TripIt also syncs with Google Calendar, so I don’t have to do any extra work to see the flight, hotel and other reservations immediately show up on my calendar. There’s almost no work involved. TripIt also has an app which comes in handy on travel days by showing you “what’s next” each stage of your day. It even knows you’re going to need travel direction from the car rental lot to your hotel and is ready to go with the directions at the moment you need it.

Let’s talk about it. What tools are you using to keep track of award account balances, account numbers and travel reservations?

Six thoughts on How to Manage Travel Rewards


  1. I’ll have to check out AwardWallet – I like checking out service sites that have some cool things to offer (especially when they have a “free” plan!).

    I don’t travel as much as I use to, but I have way to many account numbers (travel and non-travel). I keep everything in KeePass. It’s an encrypted database for passwords, but I keep everything in it (passwords, credit card info, frequent flier info, etc). I store the database file in a Dropbox alternative and run a KeePass version on my phone as well, so I can get to from any of my computers or my phone if I’m on the go and everything’s current. Works pretty well and it’s free and open source.

    — Jim

    1. Thanks for sharing about KeePass. I use 1Password to store all my passwords, credit cards, etc. but hadn’t really thought about using it for storing my frequent flier information (other than my frequent flyer login details). AwardWallet is a nice tool to add to your arsenal since it tracks balances.

  2. I use Lastpass for my frequent flier numbers – I have it on my desktop and mobile, Mr. BITA does too, and we can access shared information, so that works out great for us.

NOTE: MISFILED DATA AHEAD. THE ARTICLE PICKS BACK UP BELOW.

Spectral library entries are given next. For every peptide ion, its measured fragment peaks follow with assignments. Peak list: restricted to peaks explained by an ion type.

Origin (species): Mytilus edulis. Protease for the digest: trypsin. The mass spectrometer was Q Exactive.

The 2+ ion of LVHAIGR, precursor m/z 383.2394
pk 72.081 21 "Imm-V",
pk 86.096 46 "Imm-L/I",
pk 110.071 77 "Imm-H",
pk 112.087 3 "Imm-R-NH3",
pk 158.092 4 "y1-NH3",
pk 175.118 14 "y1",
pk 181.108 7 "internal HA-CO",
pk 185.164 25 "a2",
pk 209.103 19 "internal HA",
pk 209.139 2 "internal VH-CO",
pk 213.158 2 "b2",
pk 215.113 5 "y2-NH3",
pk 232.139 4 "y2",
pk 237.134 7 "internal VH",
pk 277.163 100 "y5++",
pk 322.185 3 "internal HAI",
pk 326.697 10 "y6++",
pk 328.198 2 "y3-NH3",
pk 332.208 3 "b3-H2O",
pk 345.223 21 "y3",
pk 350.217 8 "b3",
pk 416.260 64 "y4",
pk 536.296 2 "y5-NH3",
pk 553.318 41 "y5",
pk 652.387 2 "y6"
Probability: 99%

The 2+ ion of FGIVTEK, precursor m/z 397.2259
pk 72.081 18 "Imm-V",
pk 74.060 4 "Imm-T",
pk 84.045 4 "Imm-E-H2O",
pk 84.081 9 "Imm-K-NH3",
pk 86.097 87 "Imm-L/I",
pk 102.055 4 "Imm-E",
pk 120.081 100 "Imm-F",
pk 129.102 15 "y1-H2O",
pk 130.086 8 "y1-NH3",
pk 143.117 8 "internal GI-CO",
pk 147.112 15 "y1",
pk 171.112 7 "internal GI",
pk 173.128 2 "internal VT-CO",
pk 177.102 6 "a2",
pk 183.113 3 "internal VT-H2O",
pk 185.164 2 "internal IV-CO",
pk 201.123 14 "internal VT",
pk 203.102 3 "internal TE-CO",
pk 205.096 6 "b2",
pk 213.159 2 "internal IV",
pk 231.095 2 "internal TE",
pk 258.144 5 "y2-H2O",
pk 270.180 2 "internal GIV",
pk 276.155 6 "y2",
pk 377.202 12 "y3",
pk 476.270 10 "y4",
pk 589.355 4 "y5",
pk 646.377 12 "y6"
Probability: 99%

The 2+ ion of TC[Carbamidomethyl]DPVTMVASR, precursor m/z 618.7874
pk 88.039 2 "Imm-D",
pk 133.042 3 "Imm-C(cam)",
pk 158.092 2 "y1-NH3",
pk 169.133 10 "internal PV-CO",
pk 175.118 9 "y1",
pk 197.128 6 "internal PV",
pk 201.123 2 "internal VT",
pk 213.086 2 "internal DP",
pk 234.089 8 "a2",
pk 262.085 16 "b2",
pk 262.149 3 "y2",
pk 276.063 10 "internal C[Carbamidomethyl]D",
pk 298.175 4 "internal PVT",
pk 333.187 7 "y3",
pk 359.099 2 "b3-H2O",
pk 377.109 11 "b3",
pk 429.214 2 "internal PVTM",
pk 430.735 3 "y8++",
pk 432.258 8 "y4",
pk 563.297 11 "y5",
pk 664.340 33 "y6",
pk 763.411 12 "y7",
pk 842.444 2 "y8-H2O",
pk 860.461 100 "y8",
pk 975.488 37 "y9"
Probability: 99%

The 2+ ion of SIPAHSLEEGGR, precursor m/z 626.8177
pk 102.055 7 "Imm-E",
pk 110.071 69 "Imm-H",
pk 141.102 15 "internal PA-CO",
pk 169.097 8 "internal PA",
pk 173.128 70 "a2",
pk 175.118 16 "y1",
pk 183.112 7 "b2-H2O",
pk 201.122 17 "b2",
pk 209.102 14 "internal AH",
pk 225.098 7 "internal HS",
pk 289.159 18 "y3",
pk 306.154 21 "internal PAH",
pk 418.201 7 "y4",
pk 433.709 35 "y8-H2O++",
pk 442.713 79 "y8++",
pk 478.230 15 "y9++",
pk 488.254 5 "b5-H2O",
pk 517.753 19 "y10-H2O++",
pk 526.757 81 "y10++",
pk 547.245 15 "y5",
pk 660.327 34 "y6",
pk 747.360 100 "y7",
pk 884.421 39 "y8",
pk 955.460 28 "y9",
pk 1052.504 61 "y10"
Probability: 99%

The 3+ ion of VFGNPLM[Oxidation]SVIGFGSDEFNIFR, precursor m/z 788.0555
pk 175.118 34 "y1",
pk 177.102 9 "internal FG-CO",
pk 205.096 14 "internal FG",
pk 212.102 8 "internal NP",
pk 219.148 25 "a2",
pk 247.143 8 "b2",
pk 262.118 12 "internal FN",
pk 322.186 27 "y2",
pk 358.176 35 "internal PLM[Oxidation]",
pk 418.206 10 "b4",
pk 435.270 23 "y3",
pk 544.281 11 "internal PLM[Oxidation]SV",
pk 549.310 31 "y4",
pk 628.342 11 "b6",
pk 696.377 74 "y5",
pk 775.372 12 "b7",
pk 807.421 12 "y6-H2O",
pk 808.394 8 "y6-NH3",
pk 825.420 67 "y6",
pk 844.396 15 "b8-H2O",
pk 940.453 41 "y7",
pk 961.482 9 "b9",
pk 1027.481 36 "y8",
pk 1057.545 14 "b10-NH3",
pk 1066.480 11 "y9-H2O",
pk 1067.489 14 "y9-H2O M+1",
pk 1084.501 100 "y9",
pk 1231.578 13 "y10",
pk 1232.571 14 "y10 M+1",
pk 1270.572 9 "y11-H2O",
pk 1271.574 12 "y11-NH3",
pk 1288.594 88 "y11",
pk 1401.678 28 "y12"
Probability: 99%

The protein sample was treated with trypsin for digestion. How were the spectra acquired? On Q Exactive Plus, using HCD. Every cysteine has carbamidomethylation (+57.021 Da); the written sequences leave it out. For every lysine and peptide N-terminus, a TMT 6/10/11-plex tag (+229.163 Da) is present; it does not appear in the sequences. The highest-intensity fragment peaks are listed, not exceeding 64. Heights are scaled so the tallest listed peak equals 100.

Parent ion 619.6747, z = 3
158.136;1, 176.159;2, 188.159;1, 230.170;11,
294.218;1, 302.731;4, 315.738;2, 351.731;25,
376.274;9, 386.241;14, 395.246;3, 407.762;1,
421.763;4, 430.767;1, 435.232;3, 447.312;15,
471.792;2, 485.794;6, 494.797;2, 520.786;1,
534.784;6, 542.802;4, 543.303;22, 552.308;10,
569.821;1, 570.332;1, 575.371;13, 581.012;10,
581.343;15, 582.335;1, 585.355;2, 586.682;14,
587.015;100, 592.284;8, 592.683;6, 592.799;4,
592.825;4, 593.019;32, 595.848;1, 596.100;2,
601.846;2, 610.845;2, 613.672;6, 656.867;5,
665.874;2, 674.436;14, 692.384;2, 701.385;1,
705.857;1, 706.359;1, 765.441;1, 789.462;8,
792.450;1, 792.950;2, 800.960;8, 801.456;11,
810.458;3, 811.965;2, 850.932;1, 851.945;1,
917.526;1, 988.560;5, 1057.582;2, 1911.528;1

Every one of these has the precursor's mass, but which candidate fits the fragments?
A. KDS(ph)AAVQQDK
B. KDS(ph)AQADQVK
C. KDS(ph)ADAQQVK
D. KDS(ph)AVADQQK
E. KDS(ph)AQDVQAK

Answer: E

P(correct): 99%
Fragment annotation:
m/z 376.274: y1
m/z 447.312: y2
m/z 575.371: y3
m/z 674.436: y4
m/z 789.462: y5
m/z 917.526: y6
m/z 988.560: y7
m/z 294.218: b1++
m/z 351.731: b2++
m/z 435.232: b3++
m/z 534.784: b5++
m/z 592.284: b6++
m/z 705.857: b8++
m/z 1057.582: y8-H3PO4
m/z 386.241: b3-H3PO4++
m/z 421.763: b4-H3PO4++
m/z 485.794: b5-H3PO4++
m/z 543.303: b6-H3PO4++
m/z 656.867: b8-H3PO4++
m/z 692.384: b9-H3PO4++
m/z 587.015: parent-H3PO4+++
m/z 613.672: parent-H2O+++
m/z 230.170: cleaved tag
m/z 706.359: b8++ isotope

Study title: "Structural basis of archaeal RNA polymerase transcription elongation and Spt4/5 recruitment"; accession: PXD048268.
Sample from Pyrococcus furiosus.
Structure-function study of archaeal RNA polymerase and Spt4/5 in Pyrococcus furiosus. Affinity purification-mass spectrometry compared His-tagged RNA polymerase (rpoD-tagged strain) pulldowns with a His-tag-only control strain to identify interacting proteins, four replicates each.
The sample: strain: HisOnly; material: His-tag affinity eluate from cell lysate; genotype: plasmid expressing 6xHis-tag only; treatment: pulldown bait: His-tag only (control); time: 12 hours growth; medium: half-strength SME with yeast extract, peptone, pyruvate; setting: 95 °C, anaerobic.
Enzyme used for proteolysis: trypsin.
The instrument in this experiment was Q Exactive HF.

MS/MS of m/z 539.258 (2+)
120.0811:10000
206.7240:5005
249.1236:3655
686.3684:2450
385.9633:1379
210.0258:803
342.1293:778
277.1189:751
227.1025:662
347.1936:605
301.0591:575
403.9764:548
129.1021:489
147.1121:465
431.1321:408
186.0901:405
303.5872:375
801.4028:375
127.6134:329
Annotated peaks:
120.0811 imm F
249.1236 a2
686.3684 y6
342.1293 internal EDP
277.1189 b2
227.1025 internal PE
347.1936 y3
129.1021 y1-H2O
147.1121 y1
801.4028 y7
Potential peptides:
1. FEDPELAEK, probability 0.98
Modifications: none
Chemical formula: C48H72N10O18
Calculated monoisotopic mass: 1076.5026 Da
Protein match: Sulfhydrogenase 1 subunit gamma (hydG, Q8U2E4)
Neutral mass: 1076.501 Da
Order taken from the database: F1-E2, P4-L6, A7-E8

Thanks for the pointer to TextExpander – I can think of all sorts of interesting things I might be able to do with it.

    1. Glad you found TextExpander. It’s really life changing actually. I use it for so much stuff in my practice. I’ve heard good things about Lastpass too, although there were some reports of Lastpass getting hacked. I’m not sure how it works or how that would happen, but you may want to Google it and check it out.

  3. AwardWallet seems to have crashed-and-burned since this post. I just joined and tried to add my largest and most used accounts — United and Delta — and it gave me errors that both airlines have blocked AwardWallet. Any recommendations on AwardWallet-like apps to track points? I’m a big points nerd, so I’m all ears!

    1. Unfortunately, it’s the airlines that are causing the problems and it’s with all tracking programs. It’s been an ongoing issue. If you Google around you will see that there are workarounds to the United and Delta process, which mainly work by having your statements automatically forwarded to AwardWallet.

      I’m not aware of any tracking apps that get it right straight from the beginning but please let us know if you find any!